Art in the Village Keeps the Vibe Local and Lively in Warren | Visual Art | Seven Days | Vermont's Independent Voice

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Art in the Village Keeps the Vibe Local and Lively in Warren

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Published August 24, 2022 at 10:00 a.m.


Art in the Village - PAMELA POLSTON ©️ SEVEN DAYS
  • Pamela Polston ©️ Seven Days
  • Art in the Village

Color greets you like an enthusiastic hugger at Art in the Village. Red and fuchsia impatiens border the lemon yellow front door, tiny heralds of what's to come. Inside the shop, a profusion of artworks in all mediums and hues kaleidoscopes your attention. In the middle of it all, proprietor Rita Ioannidis welcomes visitors with a captivating smile and a vibe that is equal parts hostess, BFF and sparkler.

Art in the Village is in Warren, just across a gravel parking lot from the renowned Warren Store. Ioannidis opened her gallery four years ago; last December, she and friends Diane Dolliver and Carol Dallas purchased her building along with the one next to it. Her 200-year-old building had previous incarnations as a horse barn, post office and another gallery. The adjacent structure was home to owner Virginia Roth's real estate office for half a century; it now houses Someday Boutique, an upscale resale clothing store owned by Lisa Reisner, and Forage and Finery, where Sasha Walsh and Sasha Lyons sell artisan jewelry and lifestyle goods.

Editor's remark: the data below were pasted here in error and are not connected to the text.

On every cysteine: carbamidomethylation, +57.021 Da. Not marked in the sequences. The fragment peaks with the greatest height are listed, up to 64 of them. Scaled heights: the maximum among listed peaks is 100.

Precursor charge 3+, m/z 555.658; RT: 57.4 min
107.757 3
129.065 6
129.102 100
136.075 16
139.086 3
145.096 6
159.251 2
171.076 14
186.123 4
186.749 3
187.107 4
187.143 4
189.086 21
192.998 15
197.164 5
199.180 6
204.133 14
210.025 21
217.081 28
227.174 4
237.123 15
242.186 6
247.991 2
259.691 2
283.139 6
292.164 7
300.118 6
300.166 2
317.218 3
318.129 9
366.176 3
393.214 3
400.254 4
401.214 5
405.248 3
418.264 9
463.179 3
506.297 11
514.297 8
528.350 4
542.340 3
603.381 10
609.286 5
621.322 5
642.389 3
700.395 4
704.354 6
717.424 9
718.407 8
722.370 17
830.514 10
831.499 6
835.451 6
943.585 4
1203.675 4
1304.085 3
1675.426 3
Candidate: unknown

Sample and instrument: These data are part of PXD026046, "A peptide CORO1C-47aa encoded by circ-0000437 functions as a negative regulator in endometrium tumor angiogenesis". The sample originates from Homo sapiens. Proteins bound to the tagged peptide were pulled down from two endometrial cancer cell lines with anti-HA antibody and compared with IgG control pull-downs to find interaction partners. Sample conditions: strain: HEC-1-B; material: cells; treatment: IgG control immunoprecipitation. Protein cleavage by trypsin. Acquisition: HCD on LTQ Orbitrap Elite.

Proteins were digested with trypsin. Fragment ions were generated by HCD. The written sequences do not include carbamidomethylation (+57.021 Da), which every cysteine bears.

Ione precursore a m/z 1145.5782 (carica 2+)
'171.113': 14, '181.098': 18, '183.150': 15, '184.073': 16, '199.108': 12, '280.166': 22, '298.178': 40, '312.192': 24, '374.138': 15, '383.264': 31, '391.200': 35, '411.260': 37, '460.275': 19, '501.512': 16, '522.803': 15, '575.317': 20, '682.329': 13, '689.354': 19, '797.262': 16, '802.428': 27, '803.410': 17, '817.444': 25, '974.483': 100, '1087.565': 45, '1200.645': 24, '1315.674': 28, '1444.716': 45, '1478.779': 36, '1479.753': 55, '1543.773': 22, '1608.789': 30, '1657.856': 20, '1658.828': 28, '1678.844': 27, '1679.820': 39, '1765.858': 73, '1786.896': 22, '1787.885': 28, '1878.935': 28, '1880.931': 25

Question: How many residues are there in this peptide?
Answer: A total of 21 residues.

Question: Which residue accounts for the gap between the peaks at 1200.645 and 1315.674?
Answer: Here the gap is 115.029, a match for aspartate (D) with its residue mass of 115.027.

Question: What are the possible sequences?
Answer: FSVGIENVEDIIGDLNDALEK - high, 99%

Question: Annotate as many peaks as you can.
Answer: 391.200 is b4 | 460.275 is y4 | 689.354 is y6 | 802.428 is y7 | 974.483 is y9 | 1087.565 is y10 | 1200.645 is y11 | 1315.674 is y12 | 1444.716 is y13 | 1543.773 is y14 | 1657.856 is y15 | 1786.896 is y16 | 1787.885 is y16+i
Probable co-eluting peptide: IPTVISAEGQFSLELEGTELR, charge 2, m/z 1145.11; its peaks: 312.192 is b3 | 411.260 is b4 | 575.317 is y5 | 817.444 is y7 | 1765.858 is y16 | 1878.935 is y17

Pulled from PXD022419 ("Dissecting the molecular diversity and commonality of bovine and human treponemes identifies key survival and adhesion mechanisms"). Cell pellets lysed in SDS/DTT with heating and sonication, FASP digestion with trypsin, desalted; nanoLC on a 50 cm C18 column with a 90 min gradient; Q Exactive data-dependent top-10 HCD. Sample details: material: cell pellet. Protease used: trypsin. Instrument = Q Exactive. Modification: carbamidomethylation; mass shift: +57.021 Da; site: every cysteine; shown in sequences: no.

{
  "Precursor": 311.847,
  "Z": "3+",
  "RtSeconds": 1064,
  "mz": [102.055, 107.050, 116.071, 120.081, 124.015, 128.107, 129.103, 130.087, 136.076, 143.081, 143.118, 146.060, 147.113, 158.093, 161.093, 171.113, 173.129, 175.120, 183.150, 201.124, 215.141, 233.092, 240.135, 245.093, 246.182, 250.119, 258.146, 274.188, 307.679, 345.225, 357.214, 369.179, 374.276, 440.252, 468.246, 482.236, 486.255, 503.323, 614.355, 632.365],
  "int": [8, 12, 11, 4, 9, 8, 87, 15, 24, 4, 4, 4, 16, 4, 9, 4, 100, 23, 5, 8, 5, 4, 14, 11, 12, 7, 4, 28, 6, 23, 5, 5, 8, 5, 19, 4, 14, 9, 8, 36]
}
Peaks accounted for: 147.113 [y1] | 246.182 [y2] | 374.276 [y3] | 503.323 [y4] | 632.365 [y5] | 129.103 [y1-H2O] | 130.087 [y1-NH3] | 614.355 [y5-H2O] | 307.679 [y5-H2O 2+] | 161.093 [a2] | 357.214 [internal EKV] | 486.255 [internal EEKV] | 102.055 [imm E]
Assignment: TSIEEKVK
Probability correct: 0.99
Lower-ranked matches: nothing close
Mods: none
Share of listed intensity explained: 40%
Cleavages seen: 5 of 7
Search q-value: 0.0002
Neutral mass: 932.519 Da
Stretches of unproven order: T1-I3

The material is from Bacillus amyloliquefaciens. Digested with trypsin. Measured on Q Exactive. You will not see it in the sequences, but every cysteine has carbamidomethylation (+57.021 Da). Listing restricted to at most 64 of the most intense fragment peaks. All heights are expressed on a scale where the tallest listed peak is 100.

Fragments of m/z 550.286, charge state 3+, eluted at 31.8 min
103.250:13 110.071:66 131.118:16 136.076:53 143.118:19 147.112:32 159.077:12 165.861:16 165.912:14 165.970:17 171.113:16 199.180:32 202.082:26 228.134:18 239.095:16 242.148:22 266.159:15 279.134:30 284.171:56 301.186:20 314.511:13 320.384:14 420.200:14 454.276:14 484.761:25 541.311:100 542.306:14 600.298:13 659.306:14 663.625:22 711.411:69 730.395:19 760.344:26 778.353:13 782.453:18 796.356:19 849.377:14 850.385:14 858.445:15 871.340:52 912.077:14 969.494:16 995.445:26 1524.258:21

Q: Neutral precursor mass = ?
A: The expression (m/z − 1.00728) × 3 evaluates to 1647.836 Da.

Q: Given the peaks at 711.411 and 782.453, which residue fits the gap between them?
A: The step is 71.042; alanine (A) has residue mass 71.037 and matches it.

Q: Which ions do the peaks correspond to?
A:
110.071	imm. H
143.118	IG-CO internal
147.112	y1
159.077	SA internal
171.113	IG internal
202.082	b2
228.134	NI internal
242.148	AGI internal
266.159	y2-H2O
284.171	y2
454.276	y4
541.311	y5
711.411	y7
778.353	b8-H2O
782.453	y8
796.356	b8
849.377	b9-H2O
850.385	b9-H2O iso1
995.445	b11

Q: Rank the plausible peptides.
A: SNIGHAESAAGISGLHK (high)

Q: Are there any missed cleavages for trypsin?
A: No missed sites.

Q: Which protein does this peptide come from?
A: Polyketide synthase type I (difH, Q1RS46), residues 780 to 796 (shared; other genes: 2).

The transformation, not only in color but in energy, is palpable.

"They add, certainly, some more critical mass in the village," Jack Garvin, longtime former manager of the Warren Store, says. "Rita and Lisa both have great taste — [their shops] are very well curated, and the customer service is great. They bring the total package."

Rita Ioannidis - PAMELA POLSTON ©️ SEVEN DAYS
  • Pamela Polston ©️ Seven Days
  • Rita Ioannidis

Ioannidis says she bought the property "to save the village." She's referring to her desire to keep Warren, well, village-y and off-limits to potential developers.

"I feel like she saved us, in a way," Reisner says. "Ginny [Roth] wanted to sell the buildings. Who knows what might have happened?"

Reisner, who worked for several years at the Warren Store and briefly owned a small boutique in Burlington, took another chance on retail when the current space became available. Since then, she says, Ioannidis has been not just her landlady but also a good friend, cheerleader and frequent shopper — not to mention consignor.

"Rita was the first to unload her closets — we started with hers and mine," Reisner recounts. "Her clothes were the first to go. I think people were looking for something fun; they were sick of wearing sweatpants at home during the [COVID-19] shutdown."

Ioannidis readily admits she adores fashion — the more vibrant, the better. For her, color is a talisman that wards off depression. On the day of Seven Days' visit, the gallerist is a vision in red: cropped cardigan, ankle-length leather skirt, pointy-toe mules with kitten heels. Her blond hair is piled in a loose updo reminiscent of Brigitte Bardot at the beach. Her stylish, large-framed glasses fail to disguise a mischievous look.

If Ioannidis is up to something, it's living her best life. And that's saying something about a life that includes two marriages, four sons, running a dozen highly successful shoe stores in Canada with her first husband — one claim to fame: outfitting Kiss with their vertiginous platform boots — and living all over the world with her second.